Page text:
The Force is with retailers
Sales of licensed items reached $107 billion last year, and could be more in 2015.
There’s no doubt that Hollywood is making an increasing amount of money on merchandise sales these days with the proliferation of blockbuster movies like “Frozen” and “Guardians of the Galaxy.”
Trade group Licensing Industry Merchandisers Assn., known as LIMA, has for the first time tallied how big that business is on a global scale: $107 billion in retail sales last year. The amount of money spent in 2014 on clothing, toys and other merchandise reached $47.5 billion in the U.S. and Canada alone.
And industry experts think that could be even bigger in 2015 once Walt Disney Co. reboots the “Star Wars” franchise.
“There’s an excellent slate of movies this year across the board,” said Richard Barry, the chief merchandising officer for retailer Toys R Us.
Characters such as Luke Skywalker and Mickey and Minnie Mouse have long been profit drivers for movie studios looking to fill up retail shelves with their consumer products. Those classic characters have been joined in recent years by the Minions, the rambunctious supervillain sidekicks from “Despicable Me,” and a string of superheroes from the “Avengers” and “X-Men” franchises.
But LIMA executive Marty Brochstein points to “Frozen” as the biggest per- former on retail shelves. “Frozen” hit theaters in late 2013 and grossed more than $1.27 billion in ticket sales around the world. Besides the ubiquitous songs, fans clamored for dolls, dresses and games inspired by the animated film.
“It was a strong year on a global basis,” Brochstein said. “’Frozen’ was the biggest story of the year, and overwhelmed everything else.”
It certainly helped boost Disney’s consumer products business. The Burbank entertainment giant reported nearly $4 billion in sales from the unit in fiscal 2014, up 12% from the previous year.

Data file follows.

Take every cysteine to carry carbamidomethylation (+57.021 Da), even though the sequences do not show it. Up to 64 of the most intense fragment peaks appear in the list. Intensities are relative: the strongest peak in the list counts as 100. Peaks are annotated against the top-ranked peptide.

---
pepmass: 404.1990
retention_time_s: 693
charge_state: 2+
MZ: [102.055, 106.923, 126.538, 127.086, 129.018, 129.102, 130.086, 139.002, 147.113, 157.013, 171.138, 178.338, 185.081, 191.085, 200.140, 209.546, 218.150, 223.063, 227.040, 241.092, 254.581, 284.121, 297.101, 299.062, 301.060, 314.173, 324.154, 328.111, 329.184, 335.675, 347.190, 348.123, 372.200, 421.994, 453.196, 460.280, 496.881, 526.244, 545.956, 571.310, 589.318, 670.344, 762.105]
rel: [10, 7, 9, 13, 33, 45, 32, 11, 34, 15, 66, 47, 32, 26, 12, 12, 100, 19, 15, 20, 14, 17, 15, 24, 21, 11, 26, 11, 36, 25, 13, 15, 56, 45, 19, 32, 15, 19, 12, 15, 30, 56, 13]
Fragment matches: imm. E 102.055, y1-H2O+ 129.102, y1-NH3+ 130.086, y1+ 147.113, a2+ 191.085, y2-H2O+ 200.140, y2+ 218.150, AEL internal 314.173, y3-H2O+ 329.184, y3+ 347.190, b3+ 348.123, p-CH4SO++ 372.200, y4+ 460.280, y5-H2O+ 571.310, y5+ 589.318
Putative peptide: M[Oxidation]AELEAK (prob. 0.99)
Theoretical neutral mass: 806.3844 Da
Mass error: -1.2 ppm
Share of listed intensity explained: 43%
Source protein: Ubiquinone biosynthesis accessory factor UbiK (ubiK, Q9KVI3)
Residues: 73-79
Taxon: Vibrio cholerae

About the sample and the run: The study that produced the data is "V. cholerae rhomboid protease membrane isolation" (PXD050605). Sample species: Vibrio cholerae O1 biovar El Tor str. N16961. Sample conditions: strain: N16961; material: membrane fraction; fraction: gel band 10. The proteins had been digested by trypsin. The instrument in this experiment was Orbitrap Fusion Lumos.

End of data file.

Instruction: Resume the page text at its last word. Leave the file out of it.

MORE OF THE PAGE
Character- and entertainment-related products account for the biggest chunk of the licensed merchandise business. The category generated 44% of glob- al sales for the entire merchandising sector in 2014, according to LIMA.
Total licensing sales — which also include products based on sports, colleges and corporate logos — were $241.5 billion, the group said.
Looking to this year, U.S. toy and clothing retailers are keeping an extra-close eye on the box office, with “Jurassic World,” “Avengers: Age of Ultron” and “The SpongeBob Movie” already driving big sales, according to industry experts.
But the licensing industry is most anticipating September, when products related to “Star Wars: The Force Awakens” hit the shelves ahead of the film’s December release. The space opera and others such as Pixar’s “Inside Out” and Universal Pictures’ “Despicable Me” spinoff “Minions” could also boost the industry.
The goggle-wearing Minions have appeared on diverse products such as board games, backpacks and Tic Tacs, and have even inspired a new Pantone color. E-commerce giant Amazon last month began shipping some customer orders in bright yellow, Minionsbranded boxes as part of a marketing deal with Universal and Illumination Entertainment.
Still, even blockbusters come with risks for retailers. Brochstein cautioned that stores face the challenge of not getting caught up in the hype and buying too much inventory.
“There’s a risk of flooding the market,” he said.
THE LICENSING industry is anticipating September, when products related to “Star Wars: The Force Awakens” hit shelves ahead of the film’s December release.